Cooley High Screen 4 articles

Cooley High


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  • More ambitious and less successful than his exuberant Car Wash, Michael Schultz’s first feature can be viewed with hindsight as the promising debut of a very talented director, intermittently doing what he can with an uneven and somewhat routine script. Previously known for his work in the New York Theatre (where he directed the Negro Ensemble Company) and TV, Schultz is clearly someone whose humor, handling of actors and spirited kaleidoscopic rhythms have a distinctive flavor all their own.

  • Good times ebb faster than in Car Wash, whose Eulogy For The Fallen Promise Of Civil RIghts Black America is compacted into the last scene, and therefore that much more powerful, whereas the third act here takes a while to play out, none for the better.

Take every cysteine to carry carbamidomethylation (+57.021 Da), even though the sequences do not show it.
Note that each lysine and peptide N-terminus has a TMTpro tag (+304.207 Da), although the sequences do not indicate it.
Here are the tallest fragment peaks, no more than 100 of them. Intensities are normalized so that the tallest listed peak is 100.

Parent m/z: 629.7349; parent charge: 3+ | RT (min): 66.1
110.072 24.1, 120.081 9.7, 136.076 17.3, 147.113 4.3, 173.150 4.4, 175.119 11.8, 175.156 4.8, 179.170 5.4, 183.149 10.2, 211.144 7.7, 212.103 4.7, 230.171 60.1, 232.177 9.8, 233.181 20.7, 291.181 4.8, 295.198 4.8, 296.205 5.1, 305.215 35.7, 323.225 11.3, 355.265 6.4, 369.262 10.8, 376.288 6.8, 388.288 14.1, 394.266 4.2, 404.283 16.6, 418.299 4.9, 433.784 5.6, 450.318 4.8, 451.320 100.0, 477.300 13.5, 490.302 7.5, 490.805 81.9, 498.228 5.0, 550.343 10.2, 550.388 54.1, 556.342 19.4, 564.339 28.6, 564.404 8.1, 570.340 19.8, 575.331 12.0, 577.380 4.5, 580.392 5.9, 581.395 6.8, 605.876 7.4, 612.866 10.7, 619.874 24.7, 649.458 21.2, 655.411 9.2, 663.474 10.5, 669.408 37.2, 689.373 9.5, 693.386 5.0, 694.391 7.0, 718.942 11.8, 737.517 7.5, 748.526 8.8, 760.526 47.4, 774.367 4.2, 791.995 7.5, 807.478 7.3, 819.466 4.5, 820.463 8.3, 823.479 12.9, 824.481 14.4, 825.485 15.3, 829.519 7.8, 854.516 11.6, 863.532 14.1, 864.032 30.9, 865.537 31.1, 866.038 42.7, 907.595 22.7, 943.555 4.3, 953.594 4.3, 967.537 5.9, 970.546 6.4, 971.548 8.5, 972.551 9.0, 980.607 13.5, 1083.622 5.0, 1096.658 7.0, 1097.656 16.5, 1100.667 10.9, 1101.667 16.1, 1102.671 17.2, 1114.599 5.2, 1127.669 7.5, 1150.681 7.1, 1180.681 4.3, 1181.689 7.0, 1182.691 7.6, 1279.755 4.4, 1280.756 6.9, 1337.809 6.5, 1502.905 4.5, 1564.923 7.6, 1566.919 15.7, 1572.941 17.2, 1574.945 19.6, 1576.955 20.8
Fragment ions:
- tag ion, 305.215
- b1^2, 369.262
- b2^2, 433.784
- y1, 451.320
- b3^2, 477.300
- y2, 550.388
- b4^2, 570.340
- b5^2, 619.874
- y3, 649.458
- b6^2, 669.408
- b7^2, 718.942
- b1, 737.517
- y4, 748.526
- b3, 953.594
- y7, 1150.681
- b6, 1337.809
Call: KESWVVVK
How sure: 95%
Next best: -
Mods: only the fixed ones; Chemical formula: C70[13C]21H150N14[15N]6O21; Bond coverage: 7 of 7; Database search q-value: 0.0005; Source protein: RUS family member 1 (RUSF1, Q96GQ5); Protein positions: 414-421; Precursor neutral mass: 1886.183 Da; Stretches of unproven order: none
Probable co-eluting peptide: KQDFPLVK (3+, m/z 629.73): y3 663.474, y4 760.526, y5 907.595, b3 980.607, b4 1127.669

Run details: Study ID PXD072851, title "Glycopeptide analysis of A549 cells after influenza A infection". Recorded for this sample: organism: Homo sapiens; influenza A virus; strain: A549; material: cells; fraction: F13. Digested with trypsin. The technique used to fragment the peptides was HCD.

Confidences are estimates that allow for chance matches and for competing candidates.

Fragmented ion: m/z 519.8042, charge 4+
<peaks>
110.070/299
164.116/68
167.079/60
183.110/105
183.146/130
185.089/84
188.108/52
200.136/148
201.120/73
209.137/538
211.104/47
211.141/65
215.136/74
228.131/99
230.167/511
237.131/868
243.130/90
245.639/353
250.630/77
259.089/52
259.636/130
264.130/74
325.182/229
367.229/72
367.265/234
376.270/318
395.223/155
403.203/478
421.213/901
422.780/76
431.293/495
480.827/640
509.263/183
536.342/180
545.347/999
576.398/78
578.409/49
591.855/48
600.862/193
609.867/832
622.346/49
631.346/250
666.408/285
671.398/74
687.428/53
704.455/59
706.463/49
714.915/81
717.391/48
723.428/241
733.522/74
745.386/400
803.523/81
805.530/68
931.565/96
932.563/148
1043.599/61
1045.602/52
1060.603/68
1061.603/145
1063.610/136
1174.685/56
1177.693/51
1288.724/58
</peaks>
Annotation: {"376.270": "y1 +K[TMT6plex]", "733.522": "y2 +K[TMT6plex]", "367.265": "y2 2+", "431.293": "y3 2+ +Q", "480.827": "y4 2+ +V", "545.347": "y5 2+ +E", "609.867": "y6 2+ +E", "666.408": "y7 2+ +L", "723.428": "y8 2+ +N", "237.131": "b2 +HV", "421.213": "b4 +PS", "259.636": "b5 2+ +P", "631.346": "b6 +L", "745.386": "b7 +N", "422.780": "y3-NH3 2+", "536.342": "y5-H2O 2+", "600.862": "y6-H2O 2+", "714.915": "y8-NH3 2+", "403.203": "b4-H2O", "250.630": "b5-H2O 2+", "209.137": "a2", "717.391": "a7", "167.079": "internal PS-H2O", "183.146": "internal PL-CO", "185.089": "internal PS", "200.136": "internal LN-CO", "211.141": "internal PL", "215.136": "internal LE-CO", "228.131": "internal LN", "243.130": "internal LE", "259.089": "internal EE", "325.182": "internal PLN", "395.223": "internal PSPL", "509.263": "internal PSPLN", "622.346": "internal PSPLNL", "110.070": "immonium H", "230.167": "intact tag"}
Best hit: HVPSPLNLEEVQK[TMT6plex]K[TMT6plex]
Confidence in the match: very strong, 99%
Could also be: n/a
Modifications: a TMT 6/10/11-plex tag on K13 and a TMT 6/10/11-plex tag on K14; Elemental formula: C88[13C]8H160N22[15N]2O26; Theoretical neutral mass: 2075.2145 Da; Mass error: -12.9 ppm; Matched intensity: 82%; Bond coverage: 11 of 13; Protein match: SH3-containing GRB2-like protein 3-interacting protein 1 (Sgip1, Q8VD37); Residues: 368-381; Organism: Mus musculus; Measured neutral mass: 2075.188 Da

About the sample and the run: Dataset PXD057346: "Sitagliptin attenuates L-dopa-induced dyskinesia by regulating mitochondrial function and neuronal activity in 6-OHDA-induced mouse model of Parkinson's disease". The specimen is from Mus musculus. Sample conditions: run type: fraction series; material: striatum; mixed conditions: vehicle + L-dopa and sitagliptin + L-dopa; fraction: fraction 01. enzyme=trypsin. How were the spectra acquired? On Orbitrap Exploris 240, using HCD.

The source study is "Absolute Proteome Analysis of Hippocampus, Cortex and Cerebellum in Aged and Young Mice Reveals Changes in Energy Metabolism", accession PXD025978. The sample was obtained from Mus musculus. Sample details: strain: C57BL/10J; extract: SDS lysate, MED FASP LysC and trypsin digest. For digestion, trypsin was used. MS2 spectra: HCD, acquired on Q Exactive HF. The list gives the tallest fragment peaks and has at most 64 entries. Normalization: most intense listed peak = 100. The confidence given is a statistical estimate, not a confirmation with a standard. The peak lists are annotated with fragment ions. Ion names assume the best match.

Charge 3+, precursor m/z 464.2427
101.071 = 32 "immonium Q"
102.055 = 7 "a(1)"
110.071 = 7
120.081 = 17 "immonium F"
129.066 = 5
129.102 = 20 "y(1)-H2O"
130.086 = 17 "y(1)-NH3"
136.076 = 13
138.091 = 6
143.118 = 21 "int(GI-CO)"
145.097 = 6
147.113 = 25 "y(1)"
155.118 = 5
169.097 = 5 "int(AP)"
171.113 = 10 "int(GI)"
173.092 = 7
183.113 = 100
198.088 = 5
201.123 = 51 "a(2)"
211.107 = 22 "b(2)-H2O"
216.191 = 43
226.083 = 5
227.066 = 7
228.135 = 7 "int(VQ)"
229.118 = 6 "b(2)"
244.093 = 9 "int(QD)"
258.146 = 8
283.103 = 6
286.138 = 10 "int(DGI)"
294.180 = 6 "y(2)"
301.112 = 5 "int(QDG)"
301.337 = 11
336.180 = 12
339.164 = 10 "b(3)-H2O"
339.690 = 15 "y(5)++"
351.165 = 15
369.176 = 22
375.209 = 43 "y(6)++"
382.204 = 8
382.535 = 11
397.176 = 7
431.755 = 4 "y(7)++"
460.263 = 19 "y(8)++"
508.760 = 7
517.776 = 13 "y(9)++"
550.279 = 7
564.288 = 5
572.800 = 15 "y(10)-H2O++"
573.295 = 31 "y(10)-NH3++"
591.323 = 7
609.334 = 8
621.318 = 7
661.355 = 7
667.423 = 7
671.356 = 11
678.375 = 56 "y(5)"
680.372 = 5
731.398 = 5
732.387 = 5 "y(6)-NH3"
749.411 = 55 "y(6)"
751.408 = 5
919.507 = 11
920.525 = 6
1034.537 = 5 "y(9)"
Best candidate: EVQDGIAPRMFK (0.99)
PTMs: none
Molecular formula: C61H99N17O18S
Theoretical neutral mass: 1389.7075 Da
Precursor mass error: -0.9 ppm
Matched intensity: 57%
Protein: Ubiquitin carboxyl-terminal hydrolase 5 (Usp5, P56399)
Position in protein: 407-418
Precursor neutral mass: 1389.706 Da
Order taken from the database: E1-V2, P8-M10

• The mischievous adventures of Preach and Cochise (Glynn Turman and Lawrence Hilton-Jacobs) are as rife with revenge, betrayal, womanizing, and scrapes with the fuzz as those triumphs, but Schultz and screenwriter Eric Monte (inspired by his youth in Chicago housing projects) harmonize the strife with unpredictable humor and a whole lotta Motown.

  • Hectic yet smooth and powered by an extensive playlist of vintage Motown, “Cooley High” foreshadows Mr. Schultz’s 1976 follow-up, “Car Wash,” one of the great ensemble comedies and musical films of the decade, as well as one of the few Hollywood movies that might be legitimately be called Brechtian in its pondering of the nature of earning a living.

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